GOP chairman calls for investigation of state elections officials
Posted June 28, 2010
Raleigh, N.C. — The chairman of the North Carolina Republican Party called Monday for the resignations of two State Board of Elections officials, saying they conspired with the campaign of Gov. Beverly Perdue to downplay campaign finance violations.
Tom Fetzer also asked that Wake County District Attorney Colon Willoughby investigate elections board Chairman Larry Leake and Executive Director Gary Bartlett to determine whether they obstructed justice.
"This is corruption at its finest," Fetzer said at a news conference of the elections board's investigation into flights Perdue took during the 2004 and 2008 campaigns that weren't reported in campaign finance reports until last year.
The elections board declined to comment on Fetzer's allegations. Willoughby couldn't be reached for comment.
Perdue's campaign has disclosed 41 such flights at various times since last August. The total value of the flights was estimated at $56,000.
Bartlett said there was no evidence of any criminal wrongdoing in the lack of reporting by Perdue and other gubernatorial campaigns. The full board is expected to address the investigation next month to determine how to handle the reporting violations and whether to turn any information over to prosecutors to pursue a criminal case.
Fetzer said the investigation itself should be reviewed by prosecutors, alleging that Leake and Bartlett worked with John Wallace, the attorney for Perdue's campaign, to limit the scope of the investigation.
Fetzer said Leake and Bartlett told Kim Strach, the board's top investigator, what witnesses to interview and when and prohibited her from speaking with Zach Ambrose, Perdue's campaign manager. Leake also sat in on some witness interviews and directed how they would proceed, according to Fetzer.
"It's apparent that Bartlett, Leake and Wallace acted together, often consulting with each other on several occasions, to derail the investigation and deter it and direct it away from issues they considered dangerous to Gov. Perdue," Fetzer said.
Wallace issued a statement Monday afternoon calling Fetzer's allegations "irresponsible and reckless."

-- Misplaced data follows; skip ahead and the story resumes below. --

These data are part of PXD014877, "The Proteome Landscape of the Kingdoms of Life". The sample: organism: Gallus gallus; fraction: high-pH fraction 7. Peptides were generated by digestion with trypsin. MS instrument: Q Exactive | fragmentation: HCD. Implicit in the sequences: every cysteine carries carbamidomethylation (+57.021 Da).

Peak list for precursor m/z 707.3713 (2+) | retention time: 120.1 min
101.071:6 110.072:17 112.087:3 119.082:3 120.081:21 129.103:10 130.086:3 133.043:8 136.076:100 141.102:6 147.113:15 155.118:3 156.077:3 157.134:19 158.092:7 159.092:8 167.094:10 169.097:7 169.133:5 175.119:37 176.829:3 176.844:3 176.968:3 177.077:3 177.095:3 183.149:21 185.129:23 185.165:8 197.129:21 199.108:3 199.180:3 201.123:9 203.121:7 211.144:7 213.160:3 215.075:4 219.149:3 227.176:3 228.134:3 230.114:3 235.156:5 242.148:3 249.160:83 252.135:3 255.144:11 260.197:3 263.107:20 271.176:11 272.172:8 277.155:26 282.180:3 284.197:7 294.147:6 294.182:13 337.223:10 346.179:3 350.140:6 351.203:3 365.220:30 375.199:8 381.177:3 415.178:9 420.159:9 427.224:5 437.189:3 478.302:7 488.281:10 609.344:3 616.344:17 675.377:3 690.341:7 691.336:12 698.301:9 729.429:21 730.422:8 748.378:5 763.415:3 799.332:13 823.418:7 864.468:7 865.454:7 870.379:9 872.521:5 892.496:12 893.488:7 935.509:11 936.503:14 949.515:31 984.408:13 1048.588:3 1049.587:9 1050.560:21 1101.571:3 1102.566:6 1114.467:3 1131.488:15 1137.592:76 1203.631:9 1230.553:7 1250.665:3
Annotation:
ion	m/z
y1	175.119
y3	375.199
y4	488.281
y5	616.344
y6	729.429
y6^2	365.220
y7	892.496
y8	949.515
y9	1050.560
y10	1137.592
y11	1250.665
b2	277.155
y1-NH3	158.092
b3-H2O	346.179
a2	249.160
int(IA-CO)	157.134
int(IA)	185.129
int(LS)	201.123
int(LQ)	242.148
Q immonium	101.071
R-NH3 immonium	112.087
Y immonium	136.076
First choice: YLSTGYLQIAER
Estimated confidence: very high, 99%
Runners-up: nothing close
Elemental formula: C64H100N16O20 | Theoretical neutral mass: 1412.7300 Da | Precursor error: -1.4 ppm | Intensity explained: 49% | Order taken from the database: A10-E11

Marc Farinella, a spokesman for Perdue's campaign committee, also fired back that Fetzer was campaign chairman for Bill Graham's gubernatorial campaign in 2008, which the elections board noted also failed to properly report flights.
"From Day 1, the Perdue Committee has taken full responsibility for its mistakes and omissions and has worked hard to disclose and rectify those problems," Farinella said in a statement. "Although other campaigns also had significant reporting problems, none of them (was) willing to conduct the type of voluntary self-audit that we undertook."
Perdue campaign officials previously said the unreported flights were found during an audit after switching to new financial software.
Fetzer noted that other reasons for the lack of reporting were provided to investigators, from not having a system in place to handle reporting air travel to staff turnover and the rapid pace of the campaign. He ridiculed such excuses, saying Wallace knows North Carolina campaign law better than anyone else in the state.
Also, he noted that the investigation did find that, Buzzy Stubbs, the former law partner of Perdue's late husband, had told Wallace and other campaign officials that he had racked up $28,498 in air travel expenses for Perdue.
State laws bar campaign contributions from businesses, and they cap the amount an individual can donate to a particular candidate at $4,000 per election.
According to the investigation, Stubbs had already contributed $4,000 to Perdue's campaign, and he said he was told that his travel payments could be shown as an in-kind contribution to the state Democratic Party. The state party later rejected the contribution, though, because it's illegal to contribute to a political party with the intent to benefit a specific candidate.
Perdue's campaign reimbursed Stubbs last year for the flights. Flights provided by other donors were classified as in-kind contributions on amended campaign finance reports.
Fetzer said the only reason the flights were reported in recent months was because of the investigation into former Gov. Mike Easley's campaign.
Last fall, the elections board ordered Easley's campaign to pay $100,000 for dozens of unreported flights during his 2000 and 2004 campaigns. They turned their findings over to a special prosecutor to determine if any criminal charges were warranted.
Rowan County District Attorney Bill Kennerly is reviewing the Easley case and said he expects to make a decision on whether to file criminal charges against the former governor sometime next month.
"If not for the ramifications of the Easley hearings, Gov. Perdue and her campaign would have never disclosed those flights," he said. "They just thought they were going to get away with it."
Farinella noted that the Perdue campaign committed to auditing their records in 2008 and began the audit in January 2009, long before Easley was under investigation for unreported campaign flights.